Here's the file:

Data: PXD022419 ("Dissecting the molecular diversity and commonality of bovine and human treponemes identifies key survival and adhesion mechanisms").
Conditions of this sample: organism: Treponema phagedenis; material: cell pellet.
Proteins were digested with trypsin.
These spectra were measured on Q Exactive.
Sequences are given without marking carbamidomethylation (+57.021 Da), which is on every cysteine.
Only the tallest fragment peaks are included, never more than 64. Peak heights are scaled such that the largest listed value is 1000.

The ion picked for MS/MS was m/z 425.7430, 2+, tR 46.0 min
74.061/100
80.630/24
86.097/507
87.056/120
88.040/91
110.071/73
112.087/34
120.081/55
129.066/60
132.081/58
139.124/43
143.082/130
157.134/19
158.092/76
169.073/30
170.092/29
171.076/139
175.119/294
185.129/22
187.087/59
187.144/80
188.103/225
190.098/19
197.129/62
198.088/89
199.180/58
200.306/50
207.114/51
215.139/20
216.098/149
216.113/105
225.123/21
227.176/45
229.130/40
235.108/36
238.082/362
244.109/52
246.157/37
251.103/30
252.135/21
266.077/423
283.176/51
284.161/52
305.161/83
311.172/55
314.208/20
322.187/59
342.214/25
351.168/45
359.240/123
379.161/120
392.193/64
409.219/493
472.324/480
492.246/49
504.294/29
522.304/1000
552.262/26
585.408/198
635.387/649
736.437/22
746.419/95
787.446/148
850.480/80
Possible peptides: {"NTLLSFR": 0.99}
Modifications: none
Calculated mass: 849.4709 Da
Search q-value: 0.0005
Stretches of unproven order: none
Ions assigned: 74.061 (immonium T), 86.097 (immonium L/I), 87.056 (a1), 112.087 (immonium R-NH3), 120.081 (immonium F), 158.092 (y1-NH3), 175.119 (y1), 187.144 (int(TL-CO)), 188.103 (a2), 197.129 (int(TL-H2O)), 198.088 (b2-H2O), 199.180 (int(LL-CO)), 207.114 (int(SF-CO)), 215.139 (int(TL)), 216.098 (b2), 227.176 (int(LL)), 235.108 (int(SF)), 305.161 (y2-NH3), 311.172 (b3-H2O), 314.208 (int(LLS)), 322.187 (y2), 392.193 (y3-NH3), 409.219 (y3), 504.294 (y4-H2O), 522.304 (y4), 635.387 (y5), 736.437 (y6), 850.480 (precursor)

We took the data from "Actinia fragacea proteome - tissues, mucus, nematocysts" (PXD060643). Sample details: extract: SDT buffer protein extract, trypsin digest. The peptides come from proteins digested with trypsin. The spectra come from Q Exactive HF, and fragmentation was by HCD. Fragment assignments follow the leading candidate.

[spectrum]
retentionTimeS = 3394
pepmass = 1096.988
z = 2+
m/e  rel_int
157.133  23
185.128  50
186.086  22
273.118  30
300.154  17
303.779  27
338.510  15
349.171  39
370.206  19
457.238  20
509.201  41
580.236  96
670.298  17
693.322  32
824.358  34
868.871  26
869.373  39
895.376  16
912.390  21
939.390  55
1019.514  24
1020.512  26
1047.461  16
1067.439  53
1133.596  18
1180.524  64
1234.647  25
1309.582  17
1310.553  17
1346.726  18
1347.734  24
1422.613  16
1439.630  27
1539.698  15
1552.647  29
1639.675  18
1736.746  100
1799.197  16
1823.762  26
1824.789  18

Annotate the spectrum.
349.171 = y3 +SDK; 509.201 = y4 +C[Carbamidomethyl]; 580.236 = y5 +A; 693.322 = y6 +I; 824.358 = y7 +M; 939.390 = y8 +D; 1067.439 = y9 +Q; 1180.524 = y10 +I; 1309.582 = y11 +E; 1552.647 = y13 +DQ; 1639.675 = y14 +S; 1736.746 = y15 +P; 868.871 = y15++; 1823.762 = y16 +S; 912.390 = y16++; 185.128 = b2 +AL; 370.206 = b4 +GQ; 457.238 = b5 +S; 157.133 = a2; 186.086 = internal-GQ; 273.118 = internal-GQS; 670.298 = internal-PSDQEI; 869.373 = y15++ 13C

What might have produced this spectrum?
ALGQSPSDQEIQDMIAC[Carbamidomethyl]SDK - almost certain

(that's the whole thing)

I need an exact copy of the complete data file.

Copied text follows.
Data: PXD022419 ("Dissecting the molecular diversity and commonality of bovine and human treponemes identifies key survival and adhesion mechanisms").
Conditions of this sample: organism: Treponema phagedenis; material: cell pellet.
Proteins were digested with trypsin.
These spectra were measured on Q Exactive.
Sequences are given without marking carbamidomethylation (+57.021 Da), which is on every cysteine.
Only the tallest fragment peaks are included, never more than 64. Peak heights are scaled such that the largest listed value is 1000.

The ion picked for MS/MS was m/z 425.7430, 2+, tR 46.0 min
74.061/100
80.630/24
86.097/507
87.056/120
88.040/91
110.071/73
112.087/34
120.081/55
129.066/60
132.081/58
139.124/43
143.082/130
157.134/19
158.092/76
169.073/30
170.092/29
171.076/139
175.119/294
185.129/22
187.087/59
187.144/80
188.103/225
190.098/19
197.129/62
198.088/89
199.180/58
200.306/50
207.114/51
215.139/20
216.098/149
216.113/105
225.123/21
227.176/45
229.130/40
235.108/36
238.082/362
244.109/52
246.157/37
251.103/30
252.135/21
266.077/423
283.176/51
284.161/52
305.161/83
311.172/55
314.208/20
322.187/59
342.214/25
351.168/45
359.240/123
379.161/120
392.193/64
409.219/493
472.324/480
492.246/49
504.294/29
522.304/1000
552.262/26
585.408/198
635.387/649
736.437/22
746.419/95
787.446/148
850.480/80
Possible peptides: {"NTLLSFR": 0.99}
Modifications: none
Calculated mass: 849.4709 Da
Search q-value: 0.0005
Stretches of unproven order: none
Ions assigned: 74.061 (immonium T), 86.097 (immonium L/I), 87.056 (a1), 112.087 (immonium R-NH3), 120.081 (immonium F), 158.092 (y1-NH3), 175.119 (y1), 187.144 (int(TL-CO)), 188.103 (a2), 197.129 (int(TL-H2O)), 198.088 (b2-H2O), 199.180 (int(LL-CO)), 207.114 (int(SF-CO)), 215.139 (int(TL)), 216.098 (b2), 227.176 (int(LL)), 235.108 (int(SF)), 305.161 (y2-NH3), 311.172 (b3-H2O), 314.208 (int(LLS)), 322.187 (y2), 392.193 (y3-NH3), 409.219 (y3), 504.294 (y4-H2O), 522.304 (y4), 635.387 (y5), 736.437 (y6), 850.480 (precursor)

We took the data from "Actinia fragacea proteome - tissues, mucus, nematocysts" (PXD060643). Sample details: extract: SDT buffer protein extract, trypsin digest. The peptides come from proteins digested with trypsin. The spectra come from Q Exactive HF, and fragmentation was by HCD. Fragment assignments follow the leading candidate.

[spectrum]
retentionTimeS = 3394
pepmass = 1096.988
z = 2+
m/e  rel_int
157.133  23
185.128  50
186.086  22
273.118  30
300.154  17
303.779  27
338.510  15
349.171  39
370.206  19
457.238  20
509.201  41
580.236  96
670.298  17
693.322  32
824.358  34
868.871  26
869.373  39
895.376  16
912.390  21
939.390  55
1019.514  24
1020.512  26
1047.461  16
1067.439  53
1133.596  18
1180.524  64
1234.647  25
1309.582  17
1310.553  17
1346.726  18
1347.734  24
1422.613  16
1439.630  27
1539.698  15
1552.647  29
1639.675  18
1736.746  100
1799.197  16
1823.762  26
1824.789  18

Annotate the spectrum.
349.171 = y3 +SDK; 509.201 = y4 +C[Carbamidomethyl]; 580.236 = y5 +A; 693.322 = y6 +I; 824.358 = y7 +M; 939.390 = y8 +D; 1067.439 = y9 +Q; 1180.524 = y10 +I; 1309.582 = y11 +E; 1552.647 = y13 +DQ; 1639.675 = y14 +S; 1736.746 = y15 +P; 868.871 = y15++; 1823.762 = y16 +S; 912.390 = y16++; 185.128 = b2 +AL; 370.206 = b4 +GQ; 457.238 = b5 +S; 157.133 = a2; 186.086 = internal-GQ; 273.118 = internal-GQS; 670.298 = internal-PSDQEI; 869.373 = y15++ 13C

What might have produced this spectrum?
ALGQSPSDQEIQDMIAC[Carbamidomethyl]SDK - almost certain